Supplement companies are required by law to submit serious adverse events to FDA within 15 days of becoming aware of them. While many major players in the industry submit adverse event reports (AERs) diligently, FDA said not every company has not lived up to expectations in a recent webinar jointly presented by the American Herbal Products Association (AHPA), Consumer Healthcare Products Association (CHPA), Council for Responsible Nutrition (CRN), Natural Products Association (NPA) and United Natural Products Association (UNPA).
Daniel Fabricant, Ph.D., Director, Division of Dietary Supplements, FDA, said FDA plans to increase it's enforcement of AERs submittals. The small numbers of AERs leads the agency to believe many companies are not submitting their adverse events to FDA. He noted FDA GMP inspections have companies have underreported their adverse events. For instance, he pointed to a warning letter the agency sent to Quincy Bioscience noting inspectors found record of more than 1,000 adverse events that consumers reported to the company that were not reported to the agency.
He also noted the Federal Food, Drug and Cosmetic Act requires a supplement company to include a domestic address or phone number on the label; this number is for consumers to report adverse events. However, he said inspections showed some companies list FDA's Medwatch numberthe number companies, health care providers and consumers use to report AERswhich does not fulfill the requirements of the law.
Fabricant said supplement companies need to:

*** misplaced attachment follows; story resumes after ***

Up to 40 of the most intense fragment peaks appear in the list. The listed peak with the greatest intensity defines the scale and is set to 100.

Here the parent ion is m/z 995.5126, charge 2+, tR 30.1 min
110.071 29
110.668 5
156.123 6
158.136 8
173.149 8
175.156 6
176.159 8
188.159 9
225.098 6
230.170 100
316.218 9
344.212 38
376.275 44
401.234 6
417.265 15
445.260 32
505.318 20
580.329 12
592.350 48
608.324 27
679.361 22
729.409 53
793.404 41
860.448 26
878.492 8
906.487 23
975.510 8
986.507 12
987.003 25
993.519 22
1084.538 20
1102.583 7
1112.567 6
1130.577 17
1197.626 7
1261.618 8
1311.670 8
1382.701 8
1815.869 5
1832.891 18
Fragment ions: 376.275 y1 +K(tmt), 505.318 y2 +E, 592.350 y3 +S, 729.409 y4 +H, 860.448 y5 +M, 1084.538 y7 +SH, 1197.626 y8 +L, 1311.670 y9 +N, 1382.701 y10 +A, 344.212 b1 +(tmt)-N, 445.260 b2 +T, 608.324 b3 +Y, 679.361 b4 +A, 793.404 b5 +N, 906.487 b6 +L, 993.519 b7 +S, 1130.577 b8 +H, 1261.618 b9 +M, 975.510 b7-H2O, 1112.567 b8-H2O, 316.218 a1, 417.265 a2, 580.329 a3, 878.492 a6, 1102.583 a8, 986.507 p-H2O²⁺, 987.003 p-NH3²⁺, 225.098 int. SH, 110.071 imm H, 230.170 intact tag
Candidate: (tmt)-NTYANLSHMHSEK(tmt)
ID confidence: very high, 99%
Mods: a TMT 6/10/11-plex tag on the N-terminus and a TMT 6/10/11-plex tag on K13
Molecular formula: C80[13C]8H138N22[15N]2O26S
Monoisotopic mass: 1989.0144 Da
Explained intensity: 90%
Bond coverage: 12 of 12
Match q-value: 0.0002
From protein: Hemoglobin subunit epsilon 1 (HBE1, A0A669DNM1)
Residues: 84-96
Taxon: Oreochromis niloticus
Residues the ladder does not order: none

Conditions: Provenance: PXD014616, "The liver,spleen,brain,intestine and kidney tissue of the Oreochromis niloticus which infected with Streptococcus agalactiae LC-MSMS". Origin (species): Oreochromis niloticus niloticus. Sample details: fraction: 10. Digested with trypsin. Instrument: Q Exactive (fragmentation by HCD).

- Label products correctly
- Have standard operating procedures (SOPs) for AER and product complaints
- Train employees on AER procedures
- Follow-up on reported adverse events
- Monitor indirect sources of information (such as social media, news, etc.)
In a separate presentation, Scott Bass, Esq., Sidley Austin LLP, gave the basics of AERs including when to submit, how long to maintain record and what constitutes a "serious AER."
Anthony L. Young, Kleinfeld, Kaplan and Becker LLP, followed, saying companies must investigate all product complaints and adverse events reported by consumers. He said the investigation must include all products in that batch and strict records need to be kept. He warned that in FDA inspections, AER files are often requested.
Michael Lelah, Ph.D., technical director, NOW Foods, explained his company's AER procedure, which starts with receiving an AER, and goes through the steps of: deciding if it's a serious AER, investigating the situation, reporting to FDA and implementing a corrective/preventive action plan. (Check out this Image Gallery to see a tour of NOW Food's operations.)
Steve Swantek, president and CEO, PROSAR, noted the follow-up examination after an AER is just as important as submitting it to FDA. He said trend analysis can show an increase in frequency of adverse events, new supplement-drug interactions, and unexpected events associated with unlabeled or unintended use.
If AERs are a focus for FDA, as Fabricant said they are, then they should be a focus for supplement companies. Companies can't pretend like adverse events don't happen, and they have to report them, even if they don't agree with consumers' interpretation of the facts.
AERs are a part of GMPs (good manufacturing practices), and GMPs are the law.
For more information, check out what CRN's Steve Mister recently had to say about AERs in this INSIDER Q&A, or go to our sister site, SupplySide R&D Insights and check out the Report, "Delivering Safe, Innovative Supplements," by Rick Kingston, PharmD, president, regulatory and scientific affairs, SafetyCall International PLLC. Kingston goes in depth about AERs and explains best practices to ensuring AER policies are in line with FDA's expectations.